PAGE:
But that raises yet another area of uncertainty. D. hopwoodii plants grew widely but sparsely, on the tops of sandhills in the  desert interior. It seems impossible that the plant’s natural pattern of growth could supply enough raw material to support the trade. Unless of course there exiisted d some form of human intervention with the plant.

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Even though I was a working pharmacist, clearly nicotine chemistry held  secrets I knew nothing of—facts non-Western traditional societies obviously had discovered and exploited for generations.. I checked out nicotine in The Pharmacological Basis of Therapeutics, the international reference book used by  medical schools.

 This held several facts of which I was ignorant; one was nicotine’s  extreme toxicity.

 It  is  highly toxic drug acting with a speed comparable to cyanide. The acutely fatal dose for a man is about 60 mg, and some cigarettes contain 20 to 30 mg. In practice, death seldom follows  because vomiting intervenes.(Goodman & Gilman 1965:578-585).

 Another fact unknown to me was nicotine’s  ability to pass readily through the skin and mucosa . This explained placing the quid behind the ear. And finally I lit upon the explanation for nicotine’s seemingly contradictory effects when used by the indigenous peoples of bothAustraliaand theAmericas: :

 Whereas most drugs are stimulants or depressants, nicotine is both; that is, it is biphasic, offering the user a choice of physiological states. The Western cigarette smoker uses it as a stimulant, and here nicotine can produce an increased fl of adrenaline, a rise in blood pressure, a mild feeling of euphoria, a more economical use of fluid in the body and a decrease in hunger contractions. With a greater dose, the depressive phase begins; adrenaline production ceases, blood pressure drops sharply, stupor ensues, followed by nicotine catalepsy, which is a trance-like state with marked insensibility to pain. Finally, a curare-like paralysis develops and death follows due to respiratory failure (Goodman & Gilman 1965:578 58 

 This technical information filled in the last piece of the puzzle about the nature of pituri. What remained to research was the drug’s distribution and production. These proved as ethnographically interesting and chemically impressive as the quest for the identity of pituri had been.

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 Exactly where the pituri plant grew remained a mystery for several decades.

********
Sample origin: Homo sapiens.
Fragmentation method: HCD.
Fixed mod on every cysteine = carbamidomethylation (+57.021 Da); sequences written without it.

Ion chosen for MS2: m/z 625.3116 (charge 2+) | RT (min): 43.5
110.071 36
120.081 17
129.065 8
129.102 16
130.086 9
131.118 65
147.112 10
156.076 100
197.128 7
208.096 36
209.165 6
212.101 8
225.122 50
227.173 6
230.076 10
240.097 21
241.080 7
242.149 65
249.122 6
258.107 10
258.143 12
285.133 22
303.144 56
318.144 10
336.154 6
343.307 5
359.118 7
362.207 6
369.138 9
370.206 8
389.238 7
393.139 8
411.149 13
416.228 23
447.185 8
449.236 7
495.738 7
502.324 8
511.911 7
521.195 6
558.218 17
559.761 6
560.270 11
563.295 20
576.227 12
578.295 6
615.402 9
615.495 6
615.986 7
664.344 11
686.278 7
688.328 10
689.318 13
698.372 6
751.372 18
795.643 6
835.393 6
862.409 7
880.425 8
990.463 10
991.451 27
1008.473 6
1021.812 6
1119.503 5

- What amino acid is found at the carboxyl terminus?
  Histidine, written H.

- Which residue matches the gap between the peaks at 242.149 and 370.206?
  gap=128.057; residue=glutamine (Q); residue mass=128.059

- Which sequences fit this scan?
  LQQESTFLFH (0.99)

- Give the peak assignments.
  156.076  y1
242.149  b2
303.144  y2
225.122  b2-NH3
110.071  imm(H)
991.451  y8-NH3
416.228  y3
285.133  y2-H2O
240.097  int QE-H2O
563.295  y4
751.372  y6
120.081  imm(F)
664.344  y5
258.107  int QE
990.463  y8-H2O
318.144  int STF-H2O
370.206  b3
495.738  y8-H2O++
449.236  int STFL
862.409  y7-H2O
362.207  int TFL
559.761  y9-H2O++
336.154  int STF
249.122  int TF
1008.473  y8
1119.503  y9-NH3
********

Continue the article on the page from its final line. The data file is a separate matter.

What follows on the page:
The natives bring large shells from the NW and tell mysterious legends of a place called Peecheringa, the natives of which carry on an extensive commerce in a narcotic they called pecherie

 reported the explorer Hodgkinson (1877:518), in his search for the elusive drug.  The Aborigines were willing to give him some of the prepared pituri, taking it from a trench in the sand where it was undergoing a drying process, but they were not prepared to show him where he could find it himself.  Eventually, on August 17th, almost by chance, and during a desperate search for water, Hodgkinson located the ‘pituri plant’  (that is, the Duboisia  hopwoodii plant from which Aboriginal  people madethe drug  pituri) . It grew on theMulliganRiverat latitude 22 52’ 51” and longitude38. 

Hodgkinson left a graphic account of people in the vicinity..

  The natives here appear to be divided into families bearing totems with the object of preventing marriage within certain degrees of consanguinity. …The features of many are by no means  unattractive. The nose is not unpleasantly broad. The forehead is high and broader and the mouth not so obtrusive as usual. Their manners are courteous. They ask permission to do or touch anything, and apparently have not seen whites, horses or bullocks before …

 The natives in their social intercourse treat each other with much generosity. Food seems fairly divided, by whomsoever procured, for, though they  no superabundance here, nothing is given to one without division among the others, and very frequently the original recipient retains the smallest share…

 From sundown until late at night the camp is alive with the merriment of children, the shrill cries of the women, and the crooning of corroborees  by the men. Before dawn, at intervals during the day and sometimes until a late hour at night, an incessant pounding of nardoo goes on, resembling nothing so much as the chipping of a stone-cut [pw1]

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 By the time the British invadedAustralia,  pituri use had spread, at a minimum, from the above area throughout  500 000 sq km of inlandAustralia. This seems remarkable, consideringAustralia’s geography.Australia has no long, navigable rivers, unlike theUnited States, a country of comparable size. One would expect this to severely hinder the transportation of trade goods.   The lack of land receiving  a reasonable annual rainfall, and the fact that Australia contains five times more arid country than does theUnited Statesmust have further impeded the wide distribution of the drug which took place.